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Chastisement – Pull Up A Chair

Job 5:17-18 Behold, happy is the man whom God correcteth: therefore despise not thou the chastening of the Almighty: 18 For he maketh sore, and bindeth up: he woundeth, and his hands make whole.

The chastening of the Lord is not an easy pill to swallow. But praise the Lord that He loves us enough to correct us! But we must remember that the same God who corrects us is the same God that binds our wounds and makes us whole! His correction is loving, holy and always serves a purpose – to benefit the Christian! His desire is that we live holy lives. (I Peter 1:16) His chastisement and guidance is done with this in mind.

II Corinthians 7:1 Having therefore these promises, dearly beloved, let us cleanse ourselves from all filthiness of the flesh and spirit, perfecting holiness in the fear of God.

I love the six words of this verse: “perfecting holiness in the fear of God.”! I dare say that this is the problem with churches today. The people are not encouraged to perfect holiness in the fear of God. If we all looked at our sin in this light and would strive to live godly lives, what an influence we would have on this world!

Psalm 51:6-7 Behold, thou desirest truth in the inward parts: and in the hidden part thou shalt make me to know wisdom. 7 Purge me with hyssop, and I shall be clean: wash me, and I shall be whiter than snow.

Do we desire the truth in our inward parts? Or are we simply living our lives and walking our walk with just enough scriptural truths to get by? Wisdom and knowledge from the scriptures is what will increase our fear (reverence of God and His holiness) of the Lord. Psalm 111:10, Proverbs 1:7 and Proverbs 9:10 all support this statement. How can we become more like the Lord? Get in His word and live by it! It is His word that cleanses us and points to our vile sin. Little scriptures, more sin – more scriptures, little sin!

Titus 2:12 Teaching us that denying ungodliness and wordly lusts, we should live soberly, righteously, and godly, in this present world.

Yes, the word teaches us how to live in this godless world. It teaches us how we can make a difference and how to shed light in darkness! When we depart from what the word of God teaches, we lose our power of effectiveness to a dying world. Does it surprise us then why the Lord chastises us? Not only is it for our own good but for the good of those watching us!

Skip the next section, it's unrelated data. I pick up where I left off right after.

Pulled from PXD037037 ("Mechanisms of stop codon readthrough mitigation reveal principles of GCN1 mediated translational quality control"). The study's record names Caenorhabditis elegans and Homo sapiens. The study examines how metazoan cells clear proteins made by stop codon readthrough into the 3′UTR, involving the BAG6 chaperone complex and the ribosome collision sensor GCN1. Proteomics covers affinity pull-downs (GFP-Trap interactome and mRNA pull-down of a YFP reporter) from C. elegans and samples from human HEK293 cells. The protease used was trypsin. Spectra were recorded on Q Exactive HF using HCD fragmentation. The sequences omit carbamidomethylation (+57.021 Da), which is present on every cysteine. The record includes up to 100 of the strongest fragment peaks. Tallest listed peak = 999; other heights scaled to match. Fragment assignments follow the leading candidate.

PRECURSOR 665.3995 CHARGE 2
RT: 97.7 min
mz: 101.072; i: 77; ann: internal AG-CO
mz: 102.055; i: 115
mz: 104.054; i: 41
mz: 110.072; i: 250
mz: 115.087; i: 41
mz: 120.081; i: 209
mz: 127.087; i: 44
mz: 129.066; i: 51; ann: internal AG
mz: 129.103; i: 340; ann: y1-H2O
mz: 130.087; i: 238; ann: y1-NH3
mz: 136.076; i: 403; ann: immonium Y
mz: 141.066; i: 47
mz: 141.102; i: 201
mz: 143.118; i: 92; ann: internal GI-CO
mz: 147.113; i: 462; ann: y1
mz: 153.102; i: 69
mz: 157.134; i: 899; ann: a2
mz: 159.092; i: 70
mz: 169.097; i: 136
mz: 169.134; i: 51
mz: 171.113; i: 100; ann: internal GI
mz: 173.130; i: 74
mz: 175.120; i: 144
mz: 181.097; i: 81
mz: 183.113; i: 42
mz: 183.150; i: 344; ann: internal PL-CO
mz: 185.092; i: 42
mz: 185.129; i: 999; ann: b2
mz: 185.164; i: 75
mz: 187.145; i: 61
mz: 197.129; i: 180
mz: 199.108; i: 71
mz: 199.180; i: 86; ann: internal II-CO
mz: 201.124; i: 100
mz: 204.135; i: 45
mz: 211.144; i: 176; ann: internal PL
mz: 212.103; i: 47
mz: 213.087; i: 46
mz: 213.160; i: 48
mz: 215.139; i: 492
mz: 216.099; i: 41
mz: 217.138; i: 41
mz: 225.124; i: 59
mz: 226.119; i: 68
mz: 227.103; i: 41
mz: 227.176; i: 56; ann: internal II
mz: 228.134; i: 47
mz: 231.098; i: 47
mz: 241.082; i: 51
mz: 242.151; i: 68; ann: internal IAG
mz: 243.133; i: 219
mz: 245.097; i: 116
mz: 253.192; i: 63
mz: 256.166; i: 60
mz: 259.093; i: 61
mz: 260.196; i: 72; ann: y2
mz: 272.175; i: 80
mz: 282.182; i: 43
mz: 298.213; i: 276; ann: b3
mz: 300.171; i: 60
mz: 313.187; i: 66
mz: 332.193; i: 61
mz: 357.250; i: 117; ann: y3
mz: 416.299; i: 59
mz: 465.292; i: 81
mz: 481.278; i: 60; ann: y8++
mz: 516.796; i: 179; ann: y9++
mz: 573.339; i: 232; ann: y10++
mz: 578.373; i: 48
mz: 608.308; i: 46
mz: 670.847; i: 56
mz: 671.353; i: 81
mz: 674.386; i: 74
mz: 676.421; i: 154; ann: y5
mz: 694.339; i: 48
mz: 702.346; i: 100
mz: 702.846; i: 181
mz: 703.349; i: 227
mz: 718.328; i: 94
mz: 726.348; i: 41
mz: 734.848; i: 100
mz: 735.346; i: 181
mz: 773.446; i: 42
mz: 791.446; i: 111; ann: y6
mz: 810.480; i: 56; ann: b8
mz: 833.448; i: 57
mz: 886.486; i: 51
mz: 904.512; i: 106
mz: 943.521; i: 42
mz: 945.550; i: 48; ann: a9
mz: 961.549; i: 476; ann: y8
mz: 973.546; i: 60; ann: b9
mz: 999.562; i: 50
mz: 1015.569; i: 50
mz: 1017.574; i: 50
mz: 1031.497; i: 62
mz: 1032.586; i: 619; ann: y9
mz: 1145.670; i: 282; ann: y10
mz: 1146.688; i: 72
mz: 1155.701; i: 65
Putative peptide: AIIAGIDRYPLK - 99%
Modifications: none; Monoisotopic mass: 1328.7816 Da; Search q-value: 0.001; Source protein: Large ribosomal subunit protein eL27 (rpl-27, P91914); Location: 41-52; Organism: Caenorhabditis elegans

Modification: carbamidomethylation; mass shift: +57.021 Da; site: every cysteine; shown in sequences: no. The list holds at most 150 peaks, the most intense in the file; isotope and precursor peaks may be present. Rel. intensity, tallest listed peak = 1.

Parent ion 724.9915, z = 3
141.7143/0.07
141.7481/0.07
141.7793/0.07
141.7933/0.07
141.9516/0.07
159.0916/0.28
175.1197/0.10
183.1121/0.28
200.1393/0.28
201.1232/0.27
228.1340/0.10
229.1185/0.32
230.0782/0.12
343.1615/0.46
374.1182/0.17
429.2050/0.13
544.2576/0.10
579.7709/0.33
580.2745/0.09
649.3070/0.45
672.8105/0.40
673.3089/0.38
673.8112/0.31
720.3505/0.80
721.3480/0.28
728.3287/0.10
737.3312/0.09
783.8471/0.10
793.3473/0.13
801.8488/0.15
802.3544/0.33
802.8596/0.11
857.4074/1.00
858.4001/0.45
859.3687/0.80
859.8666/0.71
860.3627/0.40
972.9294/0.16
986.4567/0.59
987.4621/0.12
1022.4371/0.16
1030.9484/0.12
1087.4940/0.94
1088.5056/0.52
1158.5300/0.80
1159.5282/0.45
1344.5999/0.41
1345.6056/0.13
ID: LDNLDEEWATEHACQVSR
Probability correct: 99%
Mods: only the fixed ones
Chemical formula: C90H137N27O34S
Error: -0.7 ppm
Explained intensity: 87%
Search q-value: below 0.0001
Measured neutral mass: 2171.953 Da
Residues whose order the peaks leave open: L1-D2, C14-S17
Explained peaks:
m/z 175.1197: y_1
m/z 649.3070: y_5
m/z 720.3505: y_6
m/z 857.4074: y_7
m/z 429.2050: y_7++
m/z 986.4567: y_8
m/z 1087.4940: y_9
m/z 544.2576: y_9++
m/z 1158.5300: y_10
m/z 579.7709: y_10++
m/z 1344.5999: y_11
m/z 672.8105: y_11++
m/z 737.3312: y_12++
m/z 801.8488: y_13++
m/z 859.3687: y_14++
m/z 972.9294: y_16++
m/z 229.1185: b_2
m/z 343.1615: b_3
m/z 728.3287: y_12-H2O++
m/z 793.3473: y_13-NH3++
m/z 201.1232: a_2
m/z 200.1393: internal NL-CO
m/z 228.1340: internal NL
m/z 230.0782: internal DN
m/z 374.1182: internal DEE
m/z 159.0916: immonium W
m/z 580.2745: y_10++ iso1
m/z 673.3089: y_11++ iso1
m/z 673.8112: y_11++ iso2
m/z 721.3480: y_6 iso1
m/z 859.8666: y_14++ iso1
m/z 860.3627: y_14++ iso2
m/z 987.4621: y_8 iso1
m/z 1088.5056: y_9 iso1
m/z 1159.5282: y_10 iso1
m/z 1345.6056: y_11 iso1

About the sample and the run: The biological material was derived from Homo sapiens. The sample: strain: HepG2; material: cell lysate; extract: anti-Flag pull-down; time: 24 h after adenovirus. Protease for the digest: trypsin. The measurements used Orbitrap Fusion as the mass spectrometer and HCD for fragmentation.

Matthew 5:16 Let your light so shine before men, that they may see your good works, and glorify your Father which is in heaven.

Good works do not earn us salvation. But after salvation, our good works ought to represent what is in our hearts – the love of Christ! A desire to serve Him and do His work is a result of the precious salvation that He purchased!

How can our children learn what is right in this world if we do not discipline and teach them? It is no different with the Lord, Jesus Christ. He teaches us, disciplines us, and molds us into His likeness. Along with His word, we are being taught how to live holy lives so we can help others. His word perfects us!

Ephesians 4:12-13 For the perfecting of the saints, for the work of the ministry, for the edifying of the body of Christ: till we all come in the unity of the faith, and of the knowledege of the Son of God, unto a perfect man, unto the measure of the stature of the fulness of Christ.

Is it any wonder that Christians today are weak? They have a diluted corruption of God’s holy word! We who have the true word of God in the King James Bible need to spend the time reading it, absorbing what God wants us to know, and growing spiritually! Then, and only then, can we make a difference to a dying world.

Psalm 9

To the chief Musician upon Muthlabben, A Psalm of David.